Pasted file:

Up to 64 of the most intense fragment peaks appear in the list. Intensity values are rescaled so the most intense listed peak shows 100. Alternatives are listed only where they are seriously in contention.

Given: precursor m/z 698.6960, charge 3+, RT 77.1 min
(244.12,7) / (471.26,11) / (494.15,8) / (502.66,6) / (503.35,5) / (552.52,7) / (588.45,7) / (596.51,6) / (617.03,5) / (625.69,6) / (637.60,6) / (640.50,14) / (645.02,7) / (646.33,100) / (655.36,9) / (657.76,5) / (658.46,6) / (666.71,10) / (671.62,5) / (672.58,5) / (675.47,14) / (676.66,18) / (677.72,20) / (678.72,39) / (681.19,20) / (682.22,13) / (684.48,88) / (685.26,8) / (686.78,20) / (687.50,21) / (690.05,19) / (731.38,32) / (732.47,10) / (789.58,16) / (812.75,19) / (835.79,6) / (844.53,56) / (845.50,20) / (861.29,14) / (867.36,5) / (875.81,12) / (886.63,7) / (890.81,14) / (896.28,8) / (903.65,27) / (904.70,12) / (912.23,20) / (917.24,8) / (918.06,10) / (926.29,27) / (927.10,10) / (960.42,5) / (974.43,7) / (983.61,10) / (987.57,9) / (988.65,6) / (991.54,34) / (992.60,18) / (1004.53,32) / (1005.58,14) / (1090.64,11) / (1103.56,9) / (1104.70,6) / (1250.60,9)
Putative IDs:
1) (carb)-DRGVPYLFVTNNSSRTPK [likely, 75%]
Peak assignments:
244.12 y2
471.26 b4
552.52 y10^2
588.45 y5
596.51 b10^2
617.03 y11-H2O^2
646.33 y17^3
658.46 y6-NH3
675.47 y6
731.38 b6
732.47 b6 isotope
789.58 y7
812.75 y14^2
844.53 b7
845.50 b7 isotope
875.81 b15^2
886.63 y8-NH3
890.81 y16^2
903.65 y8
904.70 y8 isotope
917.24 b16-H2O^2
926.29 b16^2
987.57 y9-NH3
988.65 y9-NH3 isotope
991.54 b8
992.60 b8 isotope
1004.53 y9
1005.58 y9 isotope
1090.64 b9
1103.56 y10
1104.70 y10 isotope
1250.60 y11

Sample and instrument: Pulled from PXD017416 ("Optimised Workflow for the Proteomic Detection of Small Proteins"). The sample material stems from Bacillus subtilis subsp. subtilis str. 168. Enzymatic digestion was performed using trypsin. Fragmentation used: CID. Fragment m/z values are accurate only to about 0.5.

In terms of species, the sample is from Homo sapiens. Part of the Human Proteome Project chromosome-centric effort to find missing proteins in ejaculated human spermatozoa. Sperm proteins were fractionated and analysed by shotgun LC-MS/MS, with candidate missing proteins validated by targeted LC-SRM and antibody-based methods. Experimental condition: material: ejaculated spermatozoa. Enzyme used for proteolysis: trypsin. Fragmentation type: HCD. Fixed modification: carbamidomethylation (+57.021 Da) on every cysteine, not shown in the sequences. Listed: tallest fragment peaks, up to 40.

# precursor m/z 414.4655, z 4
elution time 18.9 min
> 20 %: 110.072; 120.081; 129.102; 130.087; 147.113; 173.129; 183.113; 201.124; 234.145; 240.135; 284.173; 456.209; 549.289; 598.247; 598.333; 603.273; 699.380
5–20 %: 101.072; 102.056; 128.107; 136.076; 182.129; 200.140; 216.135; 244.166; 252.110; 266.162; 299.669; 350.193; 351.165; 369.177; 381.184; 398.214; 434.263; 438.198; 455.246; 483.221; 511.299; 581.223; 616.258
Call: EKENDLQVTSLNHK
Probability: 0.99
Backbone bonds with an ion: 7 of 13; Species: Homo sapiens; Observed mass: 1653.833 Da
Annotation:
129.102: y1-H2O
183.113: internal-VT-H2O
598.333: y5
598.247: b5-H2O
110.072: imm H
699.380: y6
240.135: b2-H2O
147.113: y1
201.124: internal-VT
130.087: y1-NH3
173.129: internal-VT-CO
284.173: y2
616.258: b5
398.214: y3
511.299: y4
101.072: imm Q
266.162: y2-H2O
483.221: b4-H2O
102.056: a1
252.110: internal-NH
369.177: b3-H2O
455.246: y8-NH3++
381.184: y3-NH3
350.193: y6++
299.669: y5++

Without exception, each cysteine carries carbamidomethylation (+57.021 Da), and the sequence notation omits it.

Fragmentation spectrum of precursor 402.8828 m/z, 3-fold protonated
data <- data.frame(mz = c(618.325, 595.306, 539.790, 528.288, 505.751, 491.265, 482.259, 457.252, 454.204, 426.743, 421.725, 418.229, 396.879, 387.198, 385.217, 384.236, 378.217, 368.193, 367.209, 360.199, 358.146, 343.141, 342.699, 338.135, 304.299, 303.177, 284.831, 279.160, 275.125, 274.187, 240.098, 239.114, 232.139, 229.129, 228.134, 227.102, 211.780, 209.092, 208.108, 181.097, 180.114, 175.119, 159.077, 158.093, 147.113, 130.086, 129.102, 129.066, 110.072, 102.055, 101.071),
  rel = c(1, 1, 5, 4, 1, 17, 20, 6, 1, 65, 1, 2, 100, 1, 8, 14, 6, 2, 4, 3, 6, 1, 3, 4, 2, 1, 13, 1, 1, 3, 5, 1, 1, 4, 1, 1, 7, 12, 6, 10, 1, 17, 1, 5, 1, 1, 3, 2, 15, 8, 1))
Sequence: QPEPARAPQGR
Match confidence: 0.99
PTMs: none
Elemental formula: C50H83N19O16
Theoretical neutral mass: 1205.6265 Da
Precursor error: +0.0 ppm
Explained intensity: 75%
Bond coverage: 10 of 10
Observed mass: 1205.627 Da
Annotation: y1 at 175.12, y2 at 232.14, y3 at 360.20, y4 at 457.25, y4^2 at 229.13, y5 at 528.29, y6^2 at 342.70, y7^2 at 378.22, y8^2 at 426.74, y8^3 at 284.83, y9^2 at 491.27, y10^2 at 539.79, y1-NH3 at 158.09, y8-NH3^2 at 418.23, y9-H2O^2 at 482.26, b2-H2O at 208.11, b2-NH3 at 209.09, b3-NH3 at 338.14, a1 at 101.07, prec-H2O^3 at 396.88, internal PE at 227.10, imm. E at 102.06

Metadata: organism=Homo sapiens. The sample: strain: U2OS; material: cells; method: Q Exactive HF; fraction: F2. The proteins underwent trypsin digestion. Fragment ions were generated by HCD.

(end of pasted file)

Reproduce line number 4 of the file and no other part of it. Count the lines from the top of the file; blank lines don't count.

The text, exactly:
Putative IDs: